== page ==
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Wyden visits Asante to highlight COVID-related challenges

Justin McCoy, an ICU nurse, speaks with Sen. Ron Wyden, D-Ore., after a press conference in which he told reporters, "Two years in, we are exhausted," about hospital working conditions under Covid-19, Saturday outside Asante Rogue Regional Medical Center in Medford. Photo by Denise Baratta

U.S. Sen. Ron Wyden was in Southern Oregon on Saturday visiting Asante Medical facilities in Medford and Grants Pass.

The Oregon Democrat spoke to staff members at Asante Rogue Regional Medical Center about how they have been affected by COVID-19 before speaking to the media about it.

Justin McCoy, an ICU nurse at Asante Rogue Regional, stood alongside the senator.

Both men talked about the importance of COVID vaccinations and boosters, specifically how they sharply reduce need in communities for hospital care among those who contract the virus.

Most of the patients requiring hospital care because of COVID-19 haven’t been vaccinated, resulting in frustration among health care professionals, McCoy explained.

“We’re beyond angry,” McCoy said.

Now “we’re just sad.”

Wyden stressed that everyone who can get vaccinated, should get vaccinated.

“It’s good for the community, it’s good for families, it’s good for practitioners,” he explained. “It’s my strongest hope.”

McCoy was able to talk from experience about the toll the pandemic has had on nurses.

He spoke about how co-workers have been sometimes so overcome with emotion and exhaustion that they simply “break down,” he said.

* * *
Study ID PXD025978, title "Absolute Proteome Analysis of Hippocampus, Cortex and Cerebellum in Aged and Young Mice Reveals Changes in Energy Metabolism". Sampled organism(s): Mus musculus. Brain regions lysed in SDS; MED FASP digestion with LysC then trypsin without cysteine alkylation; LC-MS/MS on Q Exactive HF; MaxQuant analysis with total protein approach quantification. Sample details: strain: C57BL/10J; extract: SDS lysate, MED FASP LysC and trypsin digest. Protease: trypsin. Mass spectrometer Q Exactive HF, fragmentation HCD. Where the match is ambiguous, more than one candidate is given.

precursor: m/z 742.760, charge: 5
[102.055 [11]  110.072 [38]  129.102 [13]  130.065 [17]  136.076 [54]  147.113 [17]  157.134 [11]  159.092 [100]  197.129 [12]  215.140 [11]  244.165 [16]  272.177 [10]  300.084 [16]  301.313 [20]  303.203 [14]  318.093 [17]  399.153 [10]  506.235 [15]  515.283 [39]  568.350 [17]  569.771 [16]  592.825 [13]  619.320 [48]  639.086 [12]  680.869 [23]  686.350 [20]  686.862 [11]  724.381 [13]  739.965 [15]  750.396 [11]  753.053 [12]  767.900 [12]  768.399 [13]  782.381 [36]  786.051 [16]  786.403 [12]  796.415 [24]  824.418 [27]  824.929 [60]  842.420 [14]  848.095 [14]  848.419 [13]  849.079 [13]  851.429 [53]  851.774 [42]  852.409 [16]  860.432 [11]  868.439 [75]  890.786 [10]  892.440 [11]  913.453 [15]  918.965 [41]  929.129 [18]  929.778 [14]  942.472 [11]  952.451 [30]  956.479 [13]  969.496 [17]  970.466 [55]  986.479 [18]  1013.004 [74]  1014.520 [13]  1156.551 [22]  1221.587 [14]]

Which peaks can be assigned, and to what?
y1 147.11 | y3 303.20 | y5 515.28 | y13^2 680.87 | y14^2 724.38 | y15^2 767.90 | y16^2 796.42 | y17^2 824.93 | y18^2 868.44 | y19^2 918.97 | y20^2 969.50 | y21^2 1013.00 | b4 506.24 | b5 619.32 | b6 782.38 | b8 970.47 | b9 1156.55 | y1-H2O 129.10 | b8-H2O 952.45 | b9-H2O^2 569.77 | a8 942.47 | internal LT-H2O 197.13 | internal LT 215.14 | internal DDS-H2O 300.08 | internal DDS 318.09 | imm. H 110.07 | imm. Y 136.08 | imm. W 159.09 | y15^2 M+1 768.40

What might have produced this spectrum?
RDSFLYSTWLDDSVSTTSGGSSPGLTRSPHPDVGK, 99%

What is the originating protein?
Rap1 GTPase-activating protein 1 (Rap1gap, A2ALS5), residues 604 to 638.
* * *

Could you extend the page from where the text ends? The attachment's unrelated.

And the significant amount of care that COVID-19 patients require continues affecting all patients because focus has shifted toward the virus.

More people are in need of care because others are still suffering from other health problems, such as heart attacks, cancers and surgeries, along with COVID-19 patients.

“Our system is breaking from top to bottom,” McCoy said about the industry as a whole.

It was noted that Asante has adequate staffing.

Some medical professionals have retired or left medicine at a time when all hands are most needed.

Wyden said he is intent on finding a way to address the financial issue of increased nursing costs that has arisen during the pandemic.

He said the number of nurses working as travelers, who provide contract work to care facilities, has increased rapidly during the pandemic.

He also noted that health care facilities pay traveling nurses at least three times more than staff nurses.

The resulting and rapid increase in the number of traveling nurses is not only having an impact on the Medicare and Medicaid budgets. Asante alone is spending millions of dollars more for personnel, Wyden also said.

“Without travelers, people will die,” he also stressed.

However, he also explained that while a larger number of nurses are working as travelers so they can make much better pay, it’s a financial strain that requires remedying.

Because of pay disparity between staff and traveling nurses, the industry is in dire need of fairness and consistency, as well, Wyden said.

And the industry that handles traveling nurse contracting is in need of “transparency,” he added.